Science Fair Project Encyclopedia
The model year of a product is a number used to describe approximately when a product was produced. The model year and the actual year of production don't always coincide, however. For instance, in the United States, automobile model years traditionally start in the third quarter of the preceding year. In other cases products of a previous model year can continue production, especially if a newer model hasn't yet been released.
In the United States, government authorities allow cars of a given model year to be sold starting on January 1 of the previous calendar year.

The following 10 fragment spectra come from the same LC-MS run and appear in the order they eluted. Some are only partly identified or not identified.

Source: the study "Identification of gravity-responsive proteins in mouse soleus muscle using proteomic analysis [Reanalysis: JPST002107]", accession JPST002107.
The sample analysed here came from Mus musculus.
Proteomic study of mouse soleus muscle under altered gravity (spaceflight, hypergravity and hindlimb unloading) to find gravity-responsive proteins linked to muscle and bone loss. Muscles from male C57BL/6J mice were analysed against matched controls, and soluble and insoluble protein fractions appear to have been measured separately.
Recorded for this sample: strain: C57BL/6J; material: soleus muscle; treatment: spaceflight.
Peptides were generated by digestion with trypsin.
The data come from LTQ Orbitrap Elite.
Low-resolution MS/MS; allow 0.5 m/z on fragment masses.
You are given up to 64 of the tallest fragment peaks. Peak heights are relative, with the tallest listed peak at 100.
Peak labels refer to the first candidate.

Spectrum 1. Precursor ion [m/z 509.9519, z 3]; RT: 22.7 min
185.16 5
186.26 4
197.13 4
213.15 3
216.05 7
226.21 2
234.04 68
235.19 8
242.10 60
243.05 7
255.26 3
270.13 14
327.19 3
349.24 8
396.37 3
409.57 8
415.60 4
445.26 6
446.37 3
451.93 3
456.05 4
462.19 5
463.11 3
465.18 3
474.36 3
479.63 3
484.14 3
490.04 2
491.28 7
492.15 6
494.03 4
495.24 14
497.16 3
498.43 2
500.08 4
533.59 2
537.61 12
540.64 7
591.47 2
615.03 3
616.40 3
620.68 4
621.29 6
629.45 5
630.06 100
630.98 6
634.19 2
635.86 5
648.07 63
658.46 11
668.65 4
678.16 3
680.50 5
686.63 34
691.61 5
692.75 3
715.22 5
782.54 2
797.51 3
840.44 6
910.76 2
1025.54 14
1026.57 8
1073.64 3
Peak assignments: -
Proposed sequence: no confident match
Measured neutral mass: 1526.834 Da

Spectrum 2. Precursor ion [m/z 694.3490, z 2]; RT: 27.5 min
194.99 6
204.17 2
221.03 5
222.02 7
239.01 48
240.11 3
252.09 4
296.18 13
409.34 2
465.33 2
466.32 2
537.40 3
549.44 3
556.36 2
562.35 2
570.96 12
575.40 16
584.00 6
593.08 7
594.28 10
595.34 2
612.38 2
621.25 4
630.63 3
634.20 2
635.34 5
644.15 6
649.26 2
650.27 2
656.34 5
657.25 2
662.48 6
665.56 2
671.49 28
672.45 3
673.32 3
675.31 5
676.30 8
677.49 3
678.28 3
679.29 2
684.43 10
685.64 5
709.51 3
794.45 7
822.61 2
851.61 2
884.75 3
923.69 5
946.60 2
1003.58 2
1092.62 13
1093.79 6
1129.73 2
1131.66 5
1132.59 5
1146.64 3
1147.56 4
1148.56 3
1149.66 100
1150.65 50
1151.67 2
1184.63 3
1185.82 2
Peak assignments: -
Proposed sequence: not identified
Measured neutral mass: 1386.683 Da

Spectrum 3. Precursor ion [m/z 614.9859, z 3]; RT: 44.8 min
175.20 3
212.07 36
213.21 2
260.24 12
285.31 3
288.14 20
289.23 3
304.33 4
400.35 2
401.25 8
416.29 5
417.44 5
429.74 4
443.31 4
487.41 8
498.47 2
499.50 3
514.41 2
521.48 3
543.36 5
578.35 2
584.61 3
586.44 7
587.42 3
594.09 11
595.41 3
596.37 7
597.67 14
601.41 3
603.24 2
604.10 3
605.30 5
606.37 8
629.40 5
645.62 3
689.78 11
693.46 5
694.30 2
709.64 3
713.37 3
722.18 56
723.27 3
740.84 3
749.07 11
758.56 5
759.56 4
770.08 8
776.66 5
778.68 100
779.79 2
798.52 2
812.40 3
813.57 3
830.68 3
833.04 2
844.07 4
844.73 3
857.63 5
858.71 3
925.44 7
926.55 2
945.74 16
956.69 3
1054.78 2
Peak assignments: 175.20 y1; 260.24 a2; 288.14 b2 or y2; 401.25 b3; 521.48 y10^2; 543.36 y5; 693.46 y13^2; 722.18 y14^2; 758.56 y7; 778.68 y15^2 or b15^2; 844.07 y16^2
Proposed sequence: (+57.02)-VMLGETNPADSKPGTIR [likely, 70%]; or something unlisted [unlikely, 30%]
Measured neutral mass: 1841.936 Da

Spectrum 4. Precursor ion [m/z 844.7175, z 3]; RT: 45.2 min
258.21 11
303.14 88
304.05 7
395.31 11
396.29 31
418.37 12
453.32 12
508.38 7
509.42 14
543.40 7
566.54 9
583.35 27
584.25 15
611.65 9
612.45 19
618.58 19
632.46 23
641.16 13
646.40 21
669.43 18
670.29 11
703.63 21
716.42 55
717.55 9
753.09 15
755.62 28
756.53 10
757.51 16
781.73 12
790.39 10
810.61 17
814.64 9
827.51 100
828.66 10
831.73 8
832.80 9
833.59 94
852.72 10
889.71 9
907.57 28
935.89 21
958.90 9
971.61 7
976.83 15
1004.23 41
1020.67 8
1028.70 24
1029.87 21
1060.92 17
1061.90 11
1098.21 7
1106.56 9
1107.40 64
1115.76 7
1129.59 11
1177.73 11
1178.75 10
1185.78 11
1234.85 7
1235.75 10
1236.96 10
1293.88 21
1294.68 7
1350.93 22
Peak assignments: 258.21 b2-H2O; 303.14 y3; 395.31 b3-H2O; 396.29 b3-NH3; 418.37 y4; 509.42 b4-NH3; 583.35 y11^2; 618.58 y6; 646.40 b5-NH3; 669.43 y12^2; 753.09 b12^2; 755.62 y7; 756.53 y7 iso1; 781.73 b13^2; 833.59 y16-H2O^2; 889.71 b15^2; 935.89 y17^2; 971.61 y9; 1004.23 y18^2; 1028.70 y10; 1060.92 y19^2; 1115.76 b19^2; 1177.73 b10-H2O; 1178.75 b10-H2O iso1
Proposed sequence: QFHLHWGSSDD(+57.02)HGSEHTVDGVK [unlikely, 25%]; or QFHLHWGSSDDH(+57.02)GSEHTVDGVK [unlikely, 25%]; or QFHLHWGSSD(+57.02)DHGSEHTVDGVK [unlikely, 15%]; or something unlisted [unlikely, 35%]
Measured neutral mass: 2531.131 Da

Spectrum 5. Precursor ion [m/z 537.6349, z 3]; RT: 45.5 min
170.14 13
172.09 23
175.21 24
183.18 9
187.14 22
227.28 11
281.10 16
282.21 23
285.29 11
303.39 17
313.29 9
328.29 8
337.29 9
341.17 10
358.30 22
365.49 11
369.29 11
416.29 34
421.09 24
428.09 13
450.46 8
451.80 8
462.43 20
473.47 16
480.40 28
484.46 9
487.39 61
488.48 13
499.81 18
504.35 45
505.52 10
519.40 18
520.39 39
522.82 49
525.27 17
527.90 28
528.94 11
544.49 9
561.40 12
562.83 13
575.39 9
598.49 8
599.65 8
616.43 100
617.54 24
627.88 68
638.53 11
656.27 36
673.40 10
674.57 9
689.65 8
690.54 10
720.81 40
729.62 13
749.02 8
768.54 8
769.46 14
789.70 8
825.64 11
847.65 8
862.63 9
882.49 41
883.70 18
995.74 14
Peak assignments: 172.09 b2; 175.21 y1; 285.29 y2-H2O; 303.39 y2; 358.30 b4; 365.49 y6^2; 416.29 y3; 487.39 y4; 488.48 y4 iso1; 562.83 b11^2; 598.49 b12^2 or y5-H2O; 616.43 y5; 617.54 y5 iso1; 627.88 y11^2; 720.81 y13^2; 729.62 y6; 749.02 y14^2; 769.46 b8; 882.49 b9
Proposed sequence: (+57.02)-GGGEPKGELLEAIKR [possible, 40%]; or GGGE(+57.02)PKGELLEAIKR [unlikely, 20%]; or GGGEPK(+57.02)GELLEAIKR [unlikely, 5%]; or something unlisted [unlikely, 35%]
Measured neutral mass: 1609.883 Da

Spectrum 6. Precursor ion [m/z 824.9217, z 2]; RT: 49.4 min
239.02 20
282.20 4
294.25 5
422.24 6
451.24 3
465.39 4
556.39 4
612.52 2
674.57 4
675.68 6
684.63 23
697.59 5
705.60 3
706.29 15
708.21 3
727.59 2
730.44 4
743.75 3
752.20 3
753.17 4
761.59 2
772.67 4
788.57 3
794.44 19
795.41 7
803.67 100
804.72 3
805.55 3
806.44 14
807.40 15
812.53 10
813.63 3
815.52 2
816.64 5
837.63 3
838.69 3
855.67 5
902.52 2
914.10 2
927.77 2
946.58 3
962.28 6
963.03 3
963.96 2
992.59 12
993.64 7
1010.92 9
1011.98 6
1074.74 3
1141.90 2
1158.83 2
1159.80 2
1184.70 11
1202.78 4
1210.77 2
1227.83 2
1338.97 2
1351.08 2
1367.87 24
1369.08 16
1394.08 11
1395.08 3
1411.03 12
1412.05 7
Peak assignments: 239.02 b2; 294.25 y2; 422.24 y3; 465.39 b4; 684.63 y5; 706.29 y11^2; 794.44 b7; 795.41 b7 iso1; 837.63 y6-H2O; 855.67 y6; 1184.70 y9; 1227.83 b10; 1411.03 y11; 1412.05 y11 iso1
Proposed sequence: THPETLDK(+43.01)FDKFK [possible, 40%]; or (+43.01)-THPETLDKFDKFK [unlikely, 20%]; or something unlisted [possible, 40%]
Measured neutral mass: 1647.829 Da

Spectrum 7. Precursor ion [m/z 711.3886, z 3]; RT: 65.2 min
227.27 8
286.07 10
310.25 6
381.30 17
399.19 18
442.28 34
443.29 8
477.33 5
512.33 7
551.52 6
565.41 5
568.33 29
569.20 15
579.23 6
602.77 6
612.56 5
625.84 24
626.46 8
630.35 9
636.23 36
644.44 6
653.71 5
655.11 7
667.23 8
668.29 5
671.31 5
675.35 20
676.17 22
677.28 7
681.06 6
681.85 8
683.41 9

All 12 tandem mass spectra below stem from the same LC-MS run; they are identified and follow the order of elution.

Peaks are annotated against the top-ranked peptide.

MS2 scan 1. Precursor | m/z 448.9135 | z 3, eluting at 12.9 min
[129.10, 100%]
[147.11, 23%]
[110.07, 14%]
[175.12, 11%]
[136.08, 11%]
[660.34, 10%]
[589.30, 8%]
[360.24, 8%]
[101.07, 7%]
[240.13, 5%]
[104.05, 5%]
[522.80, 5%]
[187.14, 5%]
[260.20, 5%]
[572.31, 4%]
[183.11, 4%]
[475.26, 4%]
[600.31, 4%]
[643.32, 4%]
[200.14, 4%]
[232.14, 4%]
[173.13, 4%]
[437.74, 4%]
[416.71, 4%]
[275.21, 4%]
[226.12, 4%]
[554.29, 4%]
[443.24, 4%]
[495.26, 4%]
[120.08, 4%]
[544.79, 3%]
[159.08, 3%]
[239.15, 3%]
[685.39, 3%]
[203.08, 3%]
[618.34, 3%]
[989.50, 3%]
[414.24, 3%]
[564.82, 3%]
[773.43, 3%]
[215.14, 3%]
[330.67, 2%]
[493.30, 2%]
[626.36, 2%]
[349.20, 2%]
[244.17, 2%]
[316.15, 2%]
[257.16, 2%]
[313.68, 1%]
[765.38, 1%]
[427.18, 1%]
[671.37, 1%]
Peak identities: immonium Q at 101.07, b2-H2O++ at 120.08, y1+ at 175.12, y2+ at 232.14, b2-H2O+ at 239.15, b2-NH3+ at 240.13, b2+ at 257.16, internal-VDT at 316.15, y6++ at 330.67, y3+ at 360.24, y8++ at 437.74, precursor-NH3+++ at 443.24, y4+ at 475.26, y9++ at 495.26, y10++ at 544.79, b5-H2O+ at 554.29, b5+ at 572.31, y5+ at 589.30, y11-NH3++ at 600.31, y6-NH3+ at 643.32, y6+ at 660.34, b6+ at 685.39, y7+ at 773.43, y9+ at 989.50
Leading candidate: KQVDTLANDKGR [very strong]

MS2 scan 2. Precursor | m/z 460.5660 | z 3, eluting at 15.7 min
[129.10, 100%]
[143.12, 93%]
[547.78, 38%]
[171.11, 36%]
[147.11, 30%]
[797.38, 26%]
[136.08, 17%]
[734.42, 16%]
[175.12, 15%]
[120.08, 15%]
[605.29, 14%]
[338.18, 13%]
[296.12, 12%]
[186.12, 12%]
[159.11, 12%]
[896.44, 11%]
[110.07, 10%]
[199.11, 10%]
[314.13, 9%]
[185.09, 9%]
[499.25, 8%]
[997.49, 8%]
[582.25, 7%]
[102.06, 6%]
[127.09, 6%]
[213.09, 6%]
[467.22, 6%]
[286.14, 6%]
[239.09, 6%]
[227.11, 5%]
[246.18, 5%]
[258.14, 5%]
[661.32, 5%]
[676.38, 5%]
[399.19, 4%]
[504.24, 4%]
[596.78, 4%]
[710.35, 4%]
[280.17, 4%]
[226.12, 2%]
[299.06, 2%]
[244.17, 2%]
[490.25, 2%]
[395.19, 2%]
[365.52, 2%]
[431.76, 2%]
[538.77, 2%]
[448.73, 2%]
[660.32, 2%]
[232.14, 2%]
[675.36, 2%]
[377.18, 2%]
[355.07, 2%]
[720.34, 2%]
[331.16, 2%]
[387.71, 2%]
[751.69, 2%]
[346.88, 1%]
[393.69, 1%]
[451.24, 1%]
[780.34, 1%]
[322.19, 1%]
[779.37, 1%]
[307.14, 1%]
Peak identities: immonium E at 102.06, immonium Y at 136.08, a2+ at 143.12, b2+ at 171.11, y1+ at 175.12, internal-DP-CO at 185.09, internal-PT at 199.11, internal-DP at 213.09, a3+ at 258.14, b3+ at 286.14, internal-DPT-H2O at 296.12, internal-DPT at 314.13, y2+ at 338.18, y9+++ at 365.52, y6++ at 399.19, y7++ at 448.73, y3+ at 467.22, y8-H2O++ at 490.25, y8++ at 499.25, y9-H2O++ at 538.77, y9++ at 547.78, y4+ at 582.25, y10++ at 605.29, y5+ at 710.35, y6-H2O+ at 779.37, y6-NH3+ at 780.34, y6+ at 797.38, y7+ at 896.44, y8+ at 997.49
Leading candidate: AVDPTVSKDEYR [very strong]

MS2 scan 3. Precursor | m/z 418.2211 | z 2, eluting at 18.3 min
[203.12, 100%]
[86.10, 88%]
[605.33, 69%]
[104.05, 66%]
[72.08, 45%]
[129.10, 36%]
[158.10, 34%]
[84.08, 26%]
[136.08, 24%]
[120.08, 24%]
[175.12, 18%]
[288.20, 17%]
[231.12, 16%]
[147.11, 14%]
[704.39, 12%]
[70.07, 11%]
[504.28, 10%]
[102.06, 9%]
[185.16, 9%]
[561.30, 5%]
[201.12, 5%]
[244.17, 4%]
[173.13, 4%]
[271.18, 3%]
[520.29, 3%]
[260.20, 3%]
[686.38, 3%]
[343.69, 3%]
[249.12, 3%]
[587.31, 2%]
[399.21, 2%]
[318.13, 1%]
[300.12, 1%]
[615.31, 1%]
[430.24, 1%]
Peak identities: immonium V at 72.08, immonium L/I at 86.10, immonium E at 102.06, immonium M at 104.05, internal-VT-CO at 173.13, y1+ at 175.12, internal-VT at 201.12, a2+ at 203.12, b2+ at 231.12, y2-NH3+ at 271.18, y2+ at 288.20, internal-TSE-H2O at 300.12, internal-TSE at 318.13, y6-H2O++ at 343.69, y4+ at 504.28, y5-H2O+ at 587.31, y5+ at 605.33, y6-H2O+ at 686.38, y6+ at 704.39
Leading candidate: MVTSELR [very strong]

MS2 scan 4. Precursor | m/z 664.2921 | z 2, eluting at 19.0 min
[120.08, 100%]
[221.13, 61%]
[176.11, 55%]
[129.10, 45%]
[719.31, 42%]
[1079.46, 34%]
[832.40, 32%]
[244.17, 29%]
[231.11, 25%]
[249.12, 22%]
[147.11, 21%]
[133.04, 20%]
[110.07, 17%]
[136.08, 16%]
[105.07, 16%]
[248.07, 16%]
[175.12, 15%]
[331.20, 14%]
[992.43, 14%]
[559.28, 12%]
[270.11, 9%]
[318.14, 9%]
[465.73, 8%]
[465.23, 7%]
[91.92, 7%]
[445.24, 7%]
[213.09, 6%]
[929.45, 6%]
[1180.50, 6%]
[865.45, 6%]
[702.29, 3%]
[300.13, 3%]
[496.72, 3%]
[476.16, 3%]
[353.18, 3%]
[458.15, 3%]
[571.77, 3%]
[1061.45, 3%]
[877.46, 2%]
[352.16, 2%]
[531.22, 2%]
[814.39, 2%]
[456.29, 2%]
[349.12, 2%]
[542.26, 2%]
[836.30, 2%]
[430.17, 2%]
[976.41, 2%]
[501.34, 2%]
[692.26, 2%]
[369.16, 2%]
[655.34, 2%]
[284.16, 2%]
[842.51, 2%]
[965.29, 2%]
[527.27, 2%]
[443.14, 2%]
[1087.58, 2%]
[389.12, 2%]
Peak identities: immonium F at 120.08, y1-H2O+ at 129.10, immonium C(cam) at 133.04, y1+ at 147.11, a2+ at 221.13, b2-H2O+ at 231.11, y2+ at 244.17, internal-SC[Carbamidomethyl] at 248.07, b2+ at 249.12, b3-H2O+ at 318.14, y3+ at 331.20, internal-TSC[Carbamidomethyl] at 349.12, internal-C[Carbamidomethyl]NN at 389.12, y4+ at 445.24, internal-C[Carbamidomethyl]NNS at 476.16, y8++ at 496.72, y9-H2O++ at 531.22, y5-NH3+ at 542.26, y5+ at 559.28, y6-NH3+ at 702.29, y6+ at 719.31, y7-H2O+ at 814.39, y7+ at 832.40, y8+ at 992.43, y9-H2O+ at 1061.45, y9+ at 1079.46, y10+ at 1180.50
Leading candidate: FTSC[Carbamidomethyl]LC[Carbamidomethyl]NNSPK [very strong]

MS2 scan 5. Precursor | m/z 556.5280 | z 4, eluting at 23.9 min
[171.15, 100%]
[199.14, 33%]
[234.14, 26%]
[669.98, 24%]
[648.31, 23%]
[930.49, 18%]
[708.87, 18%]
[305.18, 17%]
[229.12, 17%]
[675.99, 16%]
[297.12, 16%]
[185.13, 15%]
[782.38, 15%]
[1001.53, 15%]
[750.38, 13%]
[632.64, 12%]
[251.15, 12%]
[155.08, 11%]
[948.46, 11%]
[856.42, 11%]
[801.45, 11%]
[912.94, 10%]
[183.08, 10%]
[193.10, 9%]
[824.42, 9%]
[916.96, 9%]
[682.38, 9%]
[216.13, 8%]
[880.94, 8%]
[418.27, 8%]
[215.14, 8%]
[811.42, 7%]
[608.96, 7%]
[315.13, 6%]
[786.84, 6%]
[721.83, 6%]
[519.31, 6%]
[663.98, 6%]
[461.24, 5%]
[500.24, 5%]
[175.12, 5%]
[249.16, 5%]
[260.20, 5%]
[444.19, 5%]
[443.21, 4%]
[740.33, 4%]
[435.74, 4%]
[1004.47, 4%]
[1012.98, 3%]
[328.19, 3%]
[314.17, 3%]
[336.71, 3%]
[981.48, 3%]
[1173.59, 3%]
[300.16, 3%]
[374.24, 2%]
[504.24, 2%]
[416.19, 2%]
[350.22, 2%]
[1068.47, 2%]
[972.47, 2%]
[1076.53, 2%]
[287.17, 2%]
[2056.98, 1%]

The practice of identifying revisions of automobiles by their "model year" is strongest in the United States. Typically, complete vehicle redesigns of longstanding models occur in cycles of at least five years, with one or two "facelifts" during the model cycle, and are introduced at various times throughout the year. Additionally, introductions of new models are often phased in around the world, meaning that a "2004 model" of a particular vehicle may actually refer to two entirely different vehicles in different countries. Therefore, the more common practice for enthusiasts and motoring writers in other countries is to identify major revisions using the manufacturer's identifier for each revision - for instance, Holden Commodores, an Australian family sedan, are grouped into the following series: VB (introduced 1978) VC (1979), VH (1981), VK(1984), VL(1986), VN(1988), VP(1991), VR(1993), VS(1995), VT(1997), VX(2000), and VY(2002).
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